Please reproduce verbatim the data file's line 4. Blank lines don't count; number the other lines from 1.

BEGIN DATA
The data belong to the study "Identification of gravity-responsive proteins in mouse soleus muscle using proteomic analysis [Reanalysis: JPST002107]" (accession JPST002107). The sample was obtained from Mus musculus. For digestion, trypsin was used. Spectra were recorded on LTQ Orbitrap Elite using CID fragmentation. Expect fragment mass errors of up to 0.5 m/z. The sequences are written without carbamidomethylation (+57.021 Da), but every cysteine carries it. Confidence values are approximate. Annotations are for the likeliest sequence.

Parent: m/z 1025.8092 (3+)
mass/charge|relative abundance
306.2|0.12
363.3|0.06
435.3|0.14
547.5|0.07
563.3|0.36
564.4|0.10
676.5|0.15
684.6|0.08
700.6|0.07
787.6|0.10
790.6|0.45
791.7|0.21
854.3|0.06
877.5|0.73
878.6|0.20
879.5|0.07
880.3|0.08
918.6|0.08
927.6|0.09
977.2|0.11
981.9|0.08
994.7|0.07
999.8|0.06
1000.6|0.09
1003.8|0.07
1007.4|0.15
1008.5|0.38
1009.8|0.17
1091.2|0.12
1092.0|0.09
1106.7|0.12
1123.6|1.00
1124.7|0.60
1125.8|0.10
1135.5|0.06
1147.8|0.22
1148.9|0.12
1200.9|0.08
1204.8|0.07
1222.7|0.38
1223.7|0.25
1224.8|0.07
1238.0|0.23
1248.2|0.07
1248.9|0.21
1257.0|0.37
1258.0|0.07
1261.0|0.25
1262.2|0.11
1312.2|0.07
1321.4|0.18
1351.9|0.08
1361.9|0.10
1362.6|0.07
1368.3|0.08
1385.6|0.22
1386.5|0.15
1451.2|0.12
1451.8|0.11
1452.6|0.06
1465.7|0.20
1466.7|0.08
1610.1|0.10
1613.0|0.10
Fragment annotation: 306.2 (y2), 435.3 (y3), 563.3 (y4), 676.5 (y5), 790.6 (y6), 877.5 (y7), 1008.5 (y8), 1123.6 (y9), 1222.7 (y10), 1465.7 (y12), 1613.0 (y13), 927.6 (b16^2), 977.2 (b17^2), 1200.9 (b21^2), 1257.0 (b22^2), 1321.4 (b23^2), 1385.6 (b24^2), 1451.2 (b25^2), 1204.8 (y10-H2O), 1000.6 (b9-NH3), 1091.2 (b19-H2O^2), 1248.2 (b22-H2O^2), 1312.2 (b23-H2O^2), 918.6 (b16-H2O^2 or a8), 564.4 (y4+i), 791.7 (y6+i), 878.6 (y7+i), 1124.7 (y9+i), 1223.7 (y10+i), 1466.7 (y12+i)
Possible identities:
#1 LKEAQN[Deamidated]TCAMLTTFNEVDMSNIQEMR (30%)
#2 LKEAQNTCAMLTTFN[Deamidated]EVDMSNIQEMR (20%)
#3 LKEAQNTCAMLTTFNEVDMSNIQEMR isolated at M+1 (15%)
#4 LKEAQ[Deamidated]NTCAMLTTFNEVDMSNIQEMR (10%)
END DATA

306.2|0.12